Jumpstart and several U.S. and European foundations are set to begin a broader follow-up to the "2008 Survey of New Jewish Organizations" and "The Innovation Ecosystem: Emergence of a New Jewish Landscape" report.
The "2010 Survey of New Jewish Initiatives," which began by invitation Wednesday, will ask a number of probing questions to Jewish organizations formed over the past 10 years to find out who runs them and how they have fared during the recession.
Several changes to this year’s survey will make it different from the one that Jumpstart conducted in the fall of 2008.
For one, the survey is expanding to Europe. Along with its partners from the first survey, the Samuel Bronfman Foundation and Natan, Jumpstart is now working with the Pears Foundation and ROI Community of Young Jewish Innovators to figure out the innovation landscape in Europe.
Jumpstart also has launched a Web site where organizations can self-register to take the survey if they qualify. Check out The Fundermentalist blog to read more about the survey.
And visit survey.jewishecosystem.org to take the survey.
Fundermentalist’s take: If Jack Wertheimer’s “Linking the Silos” report was the seminal study of the early part of the last decade, one could make the case that “The Innovation Ecosystem” was certainly the report that has been cited most often over the past year-and-a-half.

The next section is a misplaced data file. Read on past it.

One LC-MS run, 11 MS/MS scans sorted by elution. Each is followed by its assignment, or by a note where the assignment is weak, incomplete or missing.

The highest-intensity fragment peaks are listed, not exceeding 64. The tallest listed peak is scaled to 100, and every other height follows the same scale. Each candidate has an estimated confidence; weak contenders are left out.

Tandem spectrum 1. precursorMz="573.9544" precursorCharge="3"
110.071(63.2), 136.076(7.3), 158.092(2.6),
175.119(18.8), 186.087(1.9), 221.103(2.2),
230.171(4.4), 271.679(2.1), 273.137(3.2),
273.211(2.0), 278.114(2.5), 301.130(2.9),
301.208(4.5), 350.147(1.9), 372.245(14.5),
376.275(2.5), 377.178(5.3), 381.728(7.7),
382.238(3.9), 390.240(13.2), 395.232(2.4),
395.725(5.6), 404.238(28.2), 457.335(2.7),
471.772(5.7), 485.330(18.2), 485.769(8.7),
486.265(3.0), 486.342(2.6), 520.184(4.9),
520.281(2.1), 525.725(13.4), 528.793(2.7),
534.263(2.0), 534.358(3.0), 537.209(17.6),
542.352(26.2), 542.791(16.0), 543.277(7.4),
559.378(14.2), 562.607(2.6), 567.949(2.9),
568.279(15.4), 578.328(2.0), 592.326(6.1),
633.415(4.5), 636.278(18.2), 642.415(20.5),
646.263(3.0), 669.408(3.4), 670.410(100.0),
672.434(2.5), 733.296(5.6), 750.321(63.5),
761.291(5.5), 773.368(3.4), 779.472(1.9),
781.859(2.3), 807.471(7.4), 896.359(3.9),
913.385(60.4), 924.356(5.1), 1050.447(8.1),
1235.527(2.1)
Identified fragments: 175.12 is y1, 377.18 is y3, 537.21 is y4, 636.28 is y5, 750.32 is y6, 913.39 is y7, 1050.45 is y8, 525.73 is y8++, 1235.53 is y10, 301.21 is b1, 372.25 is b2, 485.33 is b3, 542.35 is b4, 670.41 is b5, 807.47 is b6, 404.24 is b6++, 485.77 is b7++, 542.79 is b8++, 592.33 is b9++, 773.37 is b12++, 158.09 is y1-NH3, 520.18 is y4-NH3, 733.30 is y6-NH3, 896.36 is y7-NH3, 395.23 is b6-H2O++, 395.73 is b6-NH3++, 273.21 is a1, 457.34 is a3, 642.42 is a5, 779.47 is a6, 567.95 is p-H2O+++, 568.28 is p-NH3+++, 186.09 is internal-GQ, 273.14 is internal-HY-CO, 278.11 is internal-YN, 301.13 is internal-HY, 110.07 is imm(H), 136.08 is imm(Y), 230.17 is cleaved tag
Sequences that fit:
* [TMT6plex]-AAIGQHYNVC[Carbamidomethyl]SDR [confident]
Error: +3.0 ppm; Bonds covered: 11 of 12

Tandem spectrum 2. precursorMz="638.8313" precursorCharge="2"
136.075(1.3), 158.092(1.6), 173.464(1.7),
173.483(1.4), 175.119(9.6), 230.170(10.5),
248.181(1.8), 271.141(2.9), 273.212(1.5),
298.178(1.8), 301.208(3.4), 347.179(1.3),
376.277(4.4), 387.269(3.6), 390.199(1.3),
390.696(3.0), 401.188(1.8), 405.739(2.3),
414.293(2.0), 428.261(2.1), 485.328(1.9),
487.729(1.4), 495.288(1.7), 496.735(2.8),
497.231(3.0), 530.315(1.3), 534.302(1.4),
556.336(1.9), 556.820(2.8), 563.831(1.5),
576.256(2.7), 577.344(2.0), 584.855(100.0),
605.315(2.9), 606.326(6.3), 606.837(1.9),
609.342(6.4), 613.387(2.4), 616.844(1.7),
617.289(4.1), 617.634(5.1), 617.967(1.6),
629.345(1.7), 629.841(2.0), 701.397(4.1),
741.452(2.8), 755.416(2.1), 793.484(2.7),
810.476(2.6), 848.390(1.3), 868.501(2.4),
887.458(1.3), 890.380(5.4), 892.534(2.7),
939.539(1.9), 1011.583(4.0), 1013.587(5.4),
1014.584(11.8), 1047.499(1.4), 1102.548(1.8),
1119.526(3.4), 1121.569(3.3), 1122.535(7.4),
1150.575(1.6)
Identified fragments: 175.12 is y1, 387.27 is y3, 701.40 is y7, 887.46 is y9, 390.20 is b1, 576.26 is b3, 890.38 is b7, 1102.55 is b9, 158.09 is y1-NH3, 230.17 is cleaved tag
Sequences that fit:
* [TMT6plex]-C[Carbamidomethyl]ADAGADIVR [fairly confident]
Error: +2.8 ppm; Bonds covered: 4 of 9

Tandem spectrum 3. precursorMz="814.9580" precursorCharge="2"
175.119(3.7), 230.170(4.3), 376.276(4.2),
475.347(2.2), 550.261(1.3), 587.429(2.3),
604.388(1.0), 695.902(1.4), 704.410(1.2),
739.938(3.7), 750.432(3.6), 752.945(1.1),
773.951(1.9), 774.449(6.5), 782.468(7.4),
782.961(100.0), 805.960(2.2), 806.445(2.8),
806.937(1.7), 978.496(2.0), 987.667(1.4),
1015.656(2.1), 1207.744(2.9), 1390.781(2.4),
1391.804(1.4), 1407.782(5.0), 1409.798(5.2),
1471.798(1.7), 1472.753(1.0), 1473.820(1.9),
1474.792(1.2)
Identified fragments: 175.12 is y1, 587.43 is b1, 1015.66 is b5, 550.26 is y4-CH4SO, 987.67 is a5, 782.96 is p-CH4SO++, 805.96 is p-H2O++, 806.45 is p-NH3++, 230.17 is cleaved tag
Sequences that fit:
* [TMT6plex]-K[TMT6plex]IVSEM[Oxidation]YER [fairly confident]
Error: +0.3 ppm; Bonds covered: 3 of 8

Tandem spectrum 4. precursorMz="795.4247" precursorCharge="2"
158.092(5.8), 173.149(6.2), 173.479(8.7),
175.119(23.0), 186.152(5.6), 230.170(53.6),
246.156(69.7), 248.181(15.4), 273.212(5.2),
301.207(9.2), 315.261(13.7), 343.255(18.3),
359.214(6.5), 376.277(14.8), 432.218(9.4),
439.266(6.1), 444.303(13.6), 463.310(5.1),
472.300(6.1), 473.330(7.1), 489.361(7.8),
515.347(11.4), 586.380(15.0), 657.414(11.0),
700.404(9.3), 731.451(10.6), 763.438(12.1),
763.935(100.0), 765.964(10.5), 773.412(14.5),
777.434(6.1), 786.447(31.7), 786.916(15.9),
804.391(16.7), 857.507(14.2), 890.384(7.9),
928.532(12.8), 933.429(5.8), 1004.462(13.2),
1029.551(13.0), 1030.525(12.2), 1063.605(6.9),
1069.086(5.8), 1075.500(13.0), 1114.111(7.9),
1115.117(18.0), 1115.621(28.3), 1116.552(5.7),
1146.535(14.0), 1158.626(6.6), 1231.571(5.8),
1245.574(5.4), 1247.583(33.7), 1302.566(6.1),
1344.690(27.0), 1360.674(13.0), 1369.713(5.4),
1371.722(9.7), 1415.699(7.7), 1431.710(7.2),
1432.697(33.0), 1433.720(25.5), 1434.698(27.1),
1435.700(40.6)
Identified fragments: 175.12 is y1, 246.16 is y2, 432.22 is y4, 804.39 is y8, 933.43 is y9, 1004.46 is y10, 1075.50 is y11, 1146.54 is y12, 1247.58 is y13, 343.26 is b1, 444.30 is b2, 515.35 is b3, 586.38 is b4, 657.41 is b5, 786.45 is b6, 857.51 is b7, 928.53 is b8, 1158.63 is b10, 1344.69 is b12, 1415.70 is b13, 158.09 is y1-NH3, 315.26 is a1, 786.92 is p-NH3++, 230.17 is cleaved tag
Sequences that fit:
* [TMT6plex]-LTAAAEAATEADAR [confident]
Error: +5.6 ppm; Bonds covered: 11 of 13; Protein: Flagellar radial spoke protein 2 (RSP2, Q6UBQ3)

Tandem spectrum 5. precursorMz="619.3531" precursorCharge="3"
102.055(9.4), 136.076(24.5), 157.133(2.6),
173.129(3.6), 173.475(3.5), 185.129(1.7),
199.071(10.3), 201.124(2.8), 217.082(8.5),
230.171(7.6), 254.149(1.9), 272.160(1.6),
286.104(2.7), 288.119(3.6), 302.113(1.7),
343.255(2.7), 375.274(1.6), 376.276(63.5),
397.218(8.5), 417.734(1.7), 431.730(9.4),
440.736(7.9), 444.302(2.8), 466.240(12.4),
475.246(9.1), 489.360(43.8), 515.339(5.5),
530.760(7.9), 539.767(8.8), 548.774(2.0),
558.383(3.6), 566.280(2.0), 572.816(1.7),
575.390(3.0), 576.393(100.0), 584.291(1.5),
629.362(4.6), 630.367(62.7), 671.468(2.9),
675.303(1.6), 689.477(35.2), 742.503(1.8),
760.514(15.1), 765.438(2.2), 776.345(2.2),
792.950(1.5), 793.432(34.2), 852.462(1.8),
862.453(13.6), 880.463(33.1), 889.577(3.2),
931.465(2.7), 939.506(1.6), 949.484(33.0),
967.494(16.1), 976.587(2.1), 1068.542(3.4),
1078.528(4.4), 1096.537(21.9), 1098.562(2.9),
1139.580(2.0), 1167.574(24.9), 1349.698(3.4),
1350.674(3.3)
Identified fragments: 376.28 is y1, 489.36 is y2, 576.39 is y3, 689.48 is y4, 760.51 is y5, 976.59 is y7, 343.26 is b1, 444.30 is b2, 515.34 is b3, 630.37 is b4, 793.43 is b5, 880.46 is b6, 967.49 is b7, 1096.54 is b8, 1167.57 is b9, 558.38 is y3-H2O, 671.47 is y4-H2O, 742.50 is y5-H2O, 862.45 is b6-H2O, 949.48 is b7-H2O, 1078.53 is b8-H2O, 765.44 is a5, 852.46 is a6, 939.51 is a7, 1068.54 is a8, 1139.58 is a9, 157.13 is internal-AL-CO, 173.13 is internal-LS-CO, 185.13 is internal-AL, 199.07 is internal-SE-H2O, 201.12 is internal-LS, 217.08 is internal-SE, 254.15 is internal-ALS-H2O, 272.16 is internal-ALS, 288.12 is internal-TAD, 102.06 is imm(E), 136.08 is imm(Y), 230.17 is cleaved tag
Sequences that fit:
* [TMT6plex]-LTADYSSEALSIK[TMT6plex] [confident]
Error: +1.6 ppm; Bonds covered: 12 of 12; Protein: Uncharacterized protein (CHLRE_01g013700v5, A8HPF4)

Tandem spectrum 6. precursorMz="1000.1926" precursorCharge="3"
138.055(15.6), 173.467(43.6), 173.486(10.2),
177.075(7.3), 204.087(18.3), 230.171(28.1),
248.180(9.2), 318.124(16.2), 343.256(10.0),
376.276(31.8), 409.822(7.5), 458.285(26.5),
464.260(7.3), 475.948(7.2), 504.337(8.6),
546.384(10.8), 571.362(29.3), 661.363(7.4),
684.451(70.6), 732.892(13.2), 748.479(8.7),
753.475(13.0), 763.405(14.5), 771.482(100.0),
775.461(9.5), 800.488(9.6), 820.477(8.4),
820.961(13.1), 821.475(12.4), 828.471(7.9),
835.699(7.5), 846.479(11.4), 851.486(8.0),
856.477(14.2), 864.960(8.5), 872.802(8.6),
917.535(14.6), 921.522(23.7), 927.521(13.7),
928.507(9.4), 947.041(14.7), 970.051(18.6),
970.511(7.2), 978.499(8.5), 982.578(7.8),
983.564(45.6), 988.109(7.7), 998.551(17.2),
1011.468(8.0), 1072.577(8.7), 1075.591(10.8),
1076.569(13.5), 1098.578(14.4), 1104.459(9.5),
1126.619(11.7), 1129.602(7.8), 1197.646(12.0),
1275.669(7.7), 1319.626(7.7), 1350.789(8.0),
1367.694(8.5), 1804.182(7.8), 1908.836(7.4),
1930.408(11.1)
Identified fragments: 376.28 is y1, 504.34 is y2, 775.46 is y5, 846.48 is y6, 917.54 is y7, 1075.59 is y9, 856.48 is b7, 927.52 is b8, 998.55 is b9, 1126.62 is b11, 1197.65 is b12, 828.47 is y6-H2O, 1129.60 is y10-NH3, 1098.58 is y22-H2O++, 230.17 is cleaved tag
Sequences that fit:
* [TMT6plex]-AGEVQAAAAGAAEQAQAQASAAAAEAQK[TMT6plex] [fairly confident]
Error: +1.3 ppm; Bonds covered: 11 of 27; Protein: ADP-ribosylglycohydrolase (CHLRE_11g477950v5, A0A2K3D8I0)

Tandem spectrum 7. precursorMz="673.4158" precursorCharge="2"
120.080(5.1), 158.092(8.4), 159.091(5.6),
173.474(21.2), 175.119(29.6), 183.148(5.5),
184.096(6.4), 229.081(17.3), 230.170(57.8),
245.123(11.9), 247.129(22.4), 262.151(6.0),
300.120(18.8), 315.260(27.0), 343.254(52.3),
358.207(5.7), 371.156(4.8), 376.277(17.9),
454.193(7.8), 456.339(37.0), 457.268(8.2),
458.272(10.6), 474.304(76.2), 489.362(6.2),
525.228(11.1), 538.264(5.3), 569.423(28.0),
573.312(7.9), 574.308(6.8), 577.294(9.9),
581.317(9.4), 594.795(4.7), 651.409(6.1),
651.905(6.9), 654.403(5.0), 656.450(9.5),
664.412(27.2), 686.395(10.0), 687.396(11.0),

The follow-up should provide interesting data and insight into how the Jewish world has evolved over the past 10 to 15 years, and raise important questions about the way forward.
Say this new survey finds that the past decade’s most successful Jewish start-ups have been started generally by people who graduated from day schools or had serious Jewish upbringings either in terms of family life or structured Jewish extracurricular activities. Would foundations and donors who have been wrapped up in finding the next best sexy thing suddenly shift more attention to old stand-bys like day schools?
And what if the survey discovers that Birthright alumni have started few new organizations? Would some of the big money behind Birthright begin to question whether what is currently the largest expenditure in innovative Jewish programming is actually the right investment?
I posed the questions to Shawn Landres, the co-founder and CEO of Jumpstart.
“If we found out that absolutely everyone went to day school, I would not say that funding should shift, but we should ask, ‘What is it about a day school education that is producing this — and how could day schools be better equipped to produce more?” he said. “If we found that nobody [we surveyed] went on Birthright, it wouldn’t mean Birthright is not effective. It would mean that maybe Birthright is creating new lay leaders.”